Tuesday, November 19
Hoppin’ John and Collards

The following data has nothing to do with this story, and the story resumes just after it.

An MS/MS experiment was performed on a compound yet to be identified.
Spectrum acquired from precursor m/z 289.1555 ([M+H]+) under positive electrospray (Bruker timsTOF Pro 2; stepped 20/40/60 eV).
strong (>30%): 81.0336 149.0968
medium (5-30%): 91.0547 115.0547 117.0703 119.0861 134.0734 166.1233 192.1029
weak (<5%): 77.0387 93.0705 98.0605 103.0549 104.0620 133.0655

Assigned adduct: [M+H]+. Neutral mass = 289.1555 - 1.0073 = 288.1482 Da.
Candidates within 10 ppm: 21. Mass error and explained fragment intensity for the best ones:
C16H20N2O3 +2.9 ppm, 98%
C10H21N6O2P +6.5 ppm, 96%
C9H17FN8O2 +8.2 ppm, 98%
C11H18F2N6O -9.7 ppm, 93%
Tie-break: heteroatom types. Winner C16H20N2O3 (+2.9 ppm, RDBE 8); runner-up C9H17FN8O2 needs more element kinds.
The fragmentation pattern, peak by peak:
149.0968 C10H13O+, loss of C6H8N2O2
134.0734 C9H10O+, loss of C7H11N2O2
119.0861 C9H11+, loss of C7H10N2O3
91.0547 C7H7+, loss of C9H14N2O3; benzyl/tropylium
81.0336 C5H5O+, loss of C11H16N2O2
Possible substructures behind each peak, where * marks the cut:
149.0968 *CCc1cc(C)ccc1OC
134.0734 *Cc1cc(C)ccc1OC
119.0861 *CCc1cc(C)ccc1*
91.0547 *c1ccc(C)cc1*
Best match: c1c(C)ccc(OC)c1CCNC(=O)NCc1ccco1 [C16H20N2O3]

I hadn’t made Hoppin’ John for a little while and decided to give the recipe in Cookin’ Crunk a try. It’s a little different from the recipe I normally make, which is in The Vegan Table, in that this one uses cabbage. That was lucky since I had some cabbage in the fridge to polish off. This recipe has the rice and beans cooked separately and then you serve the beans over the rice. I like this method because I sometimes have issues with either the beans or the rice not cooking correctly whenever I do both in the same pot. We tend to like our beans very tender, so I soaked them all day and pre-cooked them for about 30 minutes before adding them to the pot with the rest of the ingredients. You’ll need about an hour to cook this since it’ll take a few minutes to prep the onion & cabbage, and then it needs 45 minutes to cook. We really liked how tender the cabbage gets and how all of the flavors just sort of melt together. You definitely want to top this with hot sauce for a spicy Southern dish. Also, this makes A LOT of food, so you’ll have plenty left for lunches or even dinner again later in the week. I decided that we needed and extra veggie with dinner, and I was going to just steam some broccoli, when I thought, “No. Hoppin’ John needs collards.” Now, I’m not a fan of collards, but Seth loves them. I’ve found that if I add enough balsamic vinegar to the bowl I can tolerate them, though. We don’t use a recipe, but just a basic method I learned from Seth’s mom. Basically, chop up the greens (you can add or use turnip, mustard or whatever, too), chop up an onion & some garlic. Cut a turnip or two or a potato or two or any combination, plus a couple of carrots into big chunks. Sauté the onion for a few minutes, then add the garlic & sauté for another minute or two. Add the collards and cook for a few minutes until they start to wilt, then add a bunch of broth to the pot (oh yeah, you need a really big pot for this), toss in the turnip, potato, and carrots (if you like parsnips those are good in here too). Add some salt, and bring it all to a boil. Let it boil for a few minutes, then turn down the heat to a simmer, and leave it alone for at least an hour. Yes. An hour. In the South, greens get cooked to death.